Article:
Two Strikes And You’re Out (But Only If You’re Black)
I came of age in a Jersey shore community with high racial tension. A major road divided the town, and separated black homes from white homes. But we all met in the integrated schools, and that’s where I witnessed racial discrimination first-hand.
I vividly remember this one incident from eighth grade. Word spread one morning through the corridors that there would be a fight in the boys’ lavatory in the afternoon, between a black boy and a white boy. This was not uncommon, and we all crowded around to witness the event, but in the end hardly a punch got thrown. Our eighth grade English teacher had gotten wind of the coming fight, and immediately broke it up. He marched both boys to the principal’s office.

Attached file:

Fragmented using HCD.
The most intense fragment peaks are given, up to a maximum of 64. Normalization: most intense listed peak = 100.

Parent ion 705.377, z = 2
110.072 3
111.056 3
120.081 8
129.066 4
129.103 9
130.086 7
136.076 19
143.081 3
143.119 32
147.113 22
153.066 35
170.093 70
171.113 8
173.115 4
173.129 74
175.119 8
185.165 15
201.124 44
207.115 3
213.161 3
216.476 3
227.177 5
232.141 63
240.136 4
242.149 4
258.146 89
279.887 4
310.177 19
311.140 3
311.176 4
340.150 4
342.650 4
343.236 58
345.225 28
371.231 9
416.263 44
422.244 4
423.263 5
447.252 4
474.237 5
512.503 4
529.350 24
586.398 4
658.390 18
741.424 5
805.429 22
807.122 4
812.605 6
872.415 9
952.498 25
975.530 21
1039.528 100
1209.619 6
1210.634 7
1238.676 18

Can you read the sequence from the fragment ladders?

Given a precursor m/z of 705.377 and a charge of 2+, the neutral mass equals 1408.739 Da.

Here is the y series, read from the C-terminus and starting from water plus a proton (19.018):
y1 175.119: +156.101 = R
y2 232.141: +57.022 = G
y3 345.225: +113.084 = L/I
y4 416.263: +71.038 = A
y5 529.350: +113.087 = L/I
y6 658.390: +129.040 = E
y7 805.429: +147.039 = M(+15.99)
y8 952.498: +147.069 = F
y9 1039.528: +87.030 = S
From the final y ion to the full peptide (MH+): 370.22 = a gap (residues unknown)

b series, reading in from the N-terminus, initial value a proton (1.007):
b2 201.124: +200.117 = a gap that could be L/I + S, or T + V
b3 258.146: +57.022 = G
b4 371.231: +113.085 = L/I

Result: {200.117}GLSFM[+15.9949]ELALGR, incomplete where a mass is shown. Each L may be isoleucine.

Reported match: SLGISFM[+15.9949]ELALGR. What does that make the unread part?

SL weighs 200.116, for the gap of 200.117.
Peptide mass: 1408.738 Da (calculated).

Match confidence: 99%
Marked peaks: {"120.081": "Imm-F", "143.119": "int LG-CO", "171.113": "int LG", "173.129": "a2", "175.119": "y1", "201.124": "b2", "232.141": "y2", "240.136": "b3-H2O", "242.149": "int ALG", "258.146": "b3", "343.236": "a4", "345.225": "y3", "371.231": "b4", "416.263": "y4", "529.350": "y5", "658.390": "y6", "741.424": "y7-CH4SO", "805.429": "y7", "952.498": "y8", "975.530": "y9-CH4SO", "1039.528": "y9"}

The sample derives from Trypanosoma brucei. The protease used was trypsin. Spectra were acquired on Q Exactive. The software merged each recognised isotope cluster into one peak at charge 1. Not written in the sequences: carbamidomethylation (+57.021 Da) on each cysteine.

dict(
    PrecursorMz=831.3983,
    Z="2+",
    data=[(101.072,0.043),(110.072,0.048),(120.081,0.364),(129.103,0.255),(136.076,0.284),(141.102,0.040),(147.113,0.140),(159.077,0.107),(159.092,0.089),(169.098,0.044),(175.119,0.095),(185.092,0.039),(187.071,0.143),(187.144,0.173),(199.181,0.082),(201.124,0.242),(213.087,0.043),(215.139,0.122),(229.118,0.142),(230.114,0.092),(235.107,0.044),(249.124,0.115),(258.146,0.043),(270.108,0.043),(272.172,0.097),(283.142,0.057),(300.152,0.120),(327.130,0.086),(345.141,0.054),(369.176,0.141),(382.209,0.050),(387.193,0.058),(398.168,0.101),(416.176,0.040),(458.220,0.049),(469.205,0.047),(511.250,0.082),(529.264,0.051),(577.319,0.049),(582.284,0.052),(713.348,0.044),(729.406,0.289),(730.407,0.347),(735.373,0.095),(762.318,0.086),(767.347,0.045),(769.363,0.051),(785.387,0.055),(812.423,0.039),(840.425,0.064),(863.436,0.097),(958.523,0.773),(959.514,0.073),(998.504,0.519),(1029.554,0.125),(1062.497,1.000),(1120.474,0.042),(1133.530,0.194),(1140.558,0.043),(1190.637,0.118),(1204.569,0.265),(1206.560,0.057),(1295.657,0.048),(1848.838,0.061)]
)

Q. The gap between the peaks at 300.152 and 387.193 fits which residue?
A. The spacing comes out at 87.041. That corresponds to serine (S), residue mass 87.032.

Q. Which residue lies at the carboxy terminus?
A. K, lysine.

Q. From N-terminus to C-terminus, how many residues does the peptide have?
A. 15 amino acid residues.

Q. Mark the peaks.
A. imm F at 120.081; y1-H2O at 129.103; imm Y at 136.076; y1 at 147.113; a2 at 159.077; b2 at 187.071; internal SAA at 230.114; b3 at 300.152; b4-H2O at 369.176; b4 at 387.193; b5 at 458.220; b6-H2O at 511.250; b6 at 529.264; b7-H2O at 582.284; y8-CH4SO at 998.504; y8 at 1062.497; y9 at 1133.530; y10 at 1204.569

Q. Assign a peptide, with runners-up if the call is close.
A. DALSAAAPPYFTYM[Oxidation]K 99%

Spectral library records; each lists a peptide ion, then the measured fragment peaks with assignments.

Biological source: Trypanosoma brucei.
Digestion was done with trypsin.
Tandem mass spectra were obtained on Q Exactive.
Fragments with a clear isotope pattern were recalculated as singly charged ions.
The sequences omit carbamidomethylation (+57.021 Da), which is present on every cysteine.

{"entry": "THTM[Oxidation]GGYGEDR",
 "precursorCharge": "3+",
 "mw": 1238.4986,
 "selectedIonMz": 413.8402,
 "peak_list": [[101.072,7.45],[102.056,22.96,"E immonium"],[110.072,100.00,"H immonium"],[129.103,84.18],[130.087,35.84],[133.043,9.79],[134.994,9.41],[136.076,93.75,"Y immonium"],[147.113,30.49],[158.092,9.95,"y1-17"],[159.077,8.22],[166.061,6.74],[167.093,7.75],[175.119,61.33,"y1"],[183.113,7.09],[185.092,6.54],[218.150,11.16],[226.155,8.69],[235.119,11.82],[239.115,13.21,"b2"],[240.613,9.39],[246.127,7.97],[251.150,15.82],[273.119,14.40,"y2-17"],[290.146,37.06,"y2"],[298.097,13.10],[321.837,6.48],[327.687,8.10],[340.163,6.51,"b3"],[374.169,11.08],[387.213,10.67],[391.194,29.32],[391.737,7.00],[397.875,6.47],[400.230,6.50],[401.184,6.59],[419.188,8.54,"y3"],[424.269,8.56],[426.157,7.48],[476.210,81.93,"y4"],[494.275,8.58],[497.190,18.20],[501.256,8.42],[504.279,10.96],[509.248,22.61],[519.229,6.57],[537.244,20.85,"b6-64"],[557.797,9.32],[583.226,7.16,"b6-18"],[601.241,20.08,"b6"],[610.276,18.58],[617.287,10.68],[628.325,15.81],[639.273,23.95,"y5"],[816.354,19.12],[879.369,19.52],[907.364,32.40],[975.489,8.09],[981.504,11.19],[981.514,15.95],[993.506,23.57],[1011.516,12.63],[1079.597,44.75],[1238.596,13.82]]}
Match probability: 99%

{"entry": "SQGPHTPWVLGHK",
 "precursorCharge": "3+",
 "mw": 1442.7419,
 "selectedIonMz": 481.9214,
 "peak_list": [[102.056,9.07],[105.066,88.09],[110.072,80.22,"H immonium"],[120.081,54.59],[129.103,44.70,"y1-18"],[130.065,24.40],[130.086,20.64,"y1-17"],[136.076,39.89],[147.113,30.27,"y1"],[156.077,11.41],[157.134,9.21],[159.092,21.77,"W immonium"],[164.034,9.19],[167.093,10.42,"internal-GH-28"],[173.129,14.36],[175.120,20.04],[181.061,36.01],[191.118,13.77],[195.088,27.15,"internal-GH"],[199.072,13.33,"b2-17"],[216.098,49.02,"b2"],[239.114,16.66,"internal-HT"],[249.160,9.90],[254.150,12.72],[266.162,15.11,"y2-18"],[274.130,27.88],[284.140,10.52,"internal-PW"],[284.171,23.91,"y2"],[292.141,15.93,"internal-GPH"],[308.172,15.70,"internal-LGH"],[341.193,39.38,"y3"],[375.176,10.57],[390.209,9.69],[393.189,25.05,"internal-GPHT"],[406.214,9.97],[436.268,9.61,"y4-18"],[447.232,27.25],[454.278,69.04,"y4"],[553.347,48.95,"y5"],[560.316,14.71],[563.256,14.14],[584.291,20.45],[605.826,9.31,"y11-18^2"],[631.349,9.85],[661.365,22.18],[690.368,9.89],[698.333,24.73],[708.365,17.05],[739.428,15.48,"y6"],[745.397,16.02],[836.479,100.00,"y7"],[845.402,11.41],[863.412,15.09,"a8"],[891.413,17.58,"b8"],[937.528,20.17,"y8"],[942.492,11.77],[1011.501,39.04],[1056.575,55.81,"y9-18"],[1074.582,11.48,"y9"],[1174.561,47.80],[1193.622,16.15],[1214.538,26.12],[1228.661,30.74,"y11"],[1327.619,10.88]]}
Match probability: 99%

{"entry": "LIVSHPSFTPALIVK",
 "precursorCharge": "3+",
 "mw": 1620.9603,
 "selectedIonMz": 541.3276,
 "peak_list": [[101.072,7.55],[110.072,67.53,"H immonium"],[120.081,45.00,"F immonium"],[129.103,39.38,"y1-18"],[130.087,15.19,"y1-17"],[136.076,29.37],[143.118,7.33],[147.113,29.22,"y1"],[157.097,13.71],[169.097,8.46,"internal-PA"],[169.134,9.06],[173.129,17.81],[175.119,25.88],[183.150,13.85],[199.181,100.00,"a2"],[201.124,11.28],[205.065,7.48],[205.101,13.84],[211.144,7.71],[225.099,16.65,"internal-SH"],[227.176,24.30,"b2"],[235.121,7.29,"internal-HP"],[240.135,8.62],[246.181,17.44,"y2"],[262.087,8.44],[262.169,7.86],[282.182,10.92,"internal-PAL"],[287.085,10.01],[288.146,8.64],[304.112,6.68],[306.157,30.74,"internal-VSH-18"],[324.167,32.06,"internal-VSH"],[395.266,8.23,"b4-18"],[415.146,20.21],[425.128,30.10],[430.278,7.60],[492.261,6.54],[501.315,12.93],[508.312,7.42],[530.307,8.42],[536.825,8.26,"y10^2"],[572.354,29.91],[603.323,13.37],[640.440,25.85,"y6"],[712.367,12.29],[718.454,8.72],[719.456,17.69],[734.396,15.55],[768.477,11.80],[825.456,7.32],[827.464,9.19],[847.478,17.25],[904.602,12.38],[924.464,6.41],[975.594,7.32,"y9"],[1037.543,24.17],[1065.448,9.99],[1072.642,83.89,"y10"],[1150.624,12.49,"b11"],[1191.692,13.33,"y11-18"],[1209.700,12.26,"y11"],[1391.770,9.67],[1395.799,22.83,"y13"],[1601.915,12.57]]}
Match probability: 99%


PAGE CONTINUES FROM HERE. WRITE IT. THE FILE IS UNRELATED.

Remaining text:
So the fight was not memorable, but the consequences were. By the end of the school day, the white boy was back in class, doing his lessons, with just a verbal reprimand. The black boy was suspended and sent home for two weeks.
I knew both these boys equally well, and I recall feeling embarrassed by the unfairness of the principal’s discipline. There was no aggressor or victim here, yet they were treated unequally. What I didn’t —> Read More Here